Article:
After examining both lists, I have discovered some hidden gems that the average fan may not ever reach after reading up to #3 on the list. From the Giants farm system, here are a few prospects that fans would have reason to have interest in, if the Giants decide to go the way of giving the Marlins more compensation, and less prospect prestige.
Before we dive into the hiddgen gems, I wanted to touch on Tyler Beede. As mentioned a couple sentences ago, this would be a welcomed acquisition for the Marlins. Before Heliot Ramos was drafted, Beede was the consensus top prospect in the system. While Baseball Prospectus draws comps to Jake Arrieta, Chad Bettis, and Esmil Rogers, the first person I thought of when I read about Beede’s repertoire of pitches was Corey Kluber. Beede utilizes three different types of fastballs; a four-seamer, a two-seamer, and a cutter. After that, Baseball America claims Beede’s best pitch to be a 60 grade curveball. While Kluber uses more of a sinker than a two-seamer, similarities can be drawn between his arsenal, and that of Beede’s.
Allow me to further qualify my comp. If you’ve ever had the pleasure of watching Kluber pitch, you notice that his breaking ball is just downright majestic. Jeff Sullivan of Fangraphs said it might be the best pitch in the bigs. To me however, the most impressive thing about Kluber is that he can make four different pitches look exactly the same coming out of his hand, every single time. Here is a Fangraphs’ pitch graph depicting his release points over the last season.
With all due credit to his breaker, Kluber really scares me with the fact that when he throws a fastball, you have no idea whether it’s going to come inside and crack your bat in half, or dive out over the black. Is it the fastest fastball in the bigs? No, but thanks to his ability to maintain a consistent release point and tunnel his fastballs, he keeps batter severely off-balance.
Call it wishful thinking if you’d like, but this may be a picture of Beede’s potential in the Majors. Today, everyone loves a hard-thrower with a big breaker. No one would be upset with the Marlins if they somehow convinced the Cardinals to give them Alex Reyes. But Beede poses an almost equally intriguing case. If he can take a page out of Kluber’s book, learning how to paint both sides of the black with his two-seamer and cutter, before unfurling his put-away curve, he can turn himself into a serious weapon in the rotation.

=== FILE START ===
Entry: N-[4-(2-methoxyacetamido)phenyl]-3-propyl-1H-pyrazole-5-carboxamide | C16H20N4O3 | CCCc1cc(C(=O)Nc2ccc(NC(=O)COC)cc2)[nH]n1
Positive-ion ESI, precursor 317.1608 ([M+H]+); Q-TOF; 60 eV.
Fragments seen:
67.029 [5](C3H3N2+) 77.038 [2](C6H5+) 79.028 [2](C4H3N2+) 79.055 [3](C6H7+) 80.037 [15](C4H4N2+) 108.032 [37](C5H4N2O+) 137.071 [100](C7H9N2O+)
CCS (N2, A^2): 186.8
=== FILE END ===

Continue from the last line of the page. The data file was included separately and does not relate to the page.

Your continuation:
All reports on Beede seem to indicate that he is consistently making strides in cultivating breaking ball command, conditioning his stamina, and increasing his velocity. In 2016, Beede started 24 games for the Double-A Richmond Flying Squirrels, in which he held batters to a minuscule 2.81 ERA on a .309 BABIP. Unfortunately, Beede took a step back in 2017, doubling his HR/9 and blowing his FIP up to 5.02. Beede needs to show progress at Triple-A early in 2018 to stay on his progression curve; if he does, he should land on the big league roster by the year’s end. Ultimately, while the comp to Kluber is concededly hasty, it does serve as food for thought.
Now we get into the nitty gritty. As I mentioned earlier, some people might be hard pressed to traverse the Top 10 prospect lists all the way down to the bottom third. However, that’s where we find our hidden gems, such as one like Steven Duggar. Duggar was a sixth round draft pick for the Giants out of baseball powerhouse Clemson. In 2016, Duggar mashed in his time in both Hi-A and Double-A, with OBP’s of .386 and .391, and wRC+’s of 130 and 131, respectively. While Duggar was predominantly hampered by injury in 2017, in his small samples, he maintained his ability to get on base in Hi-A and Triple-A.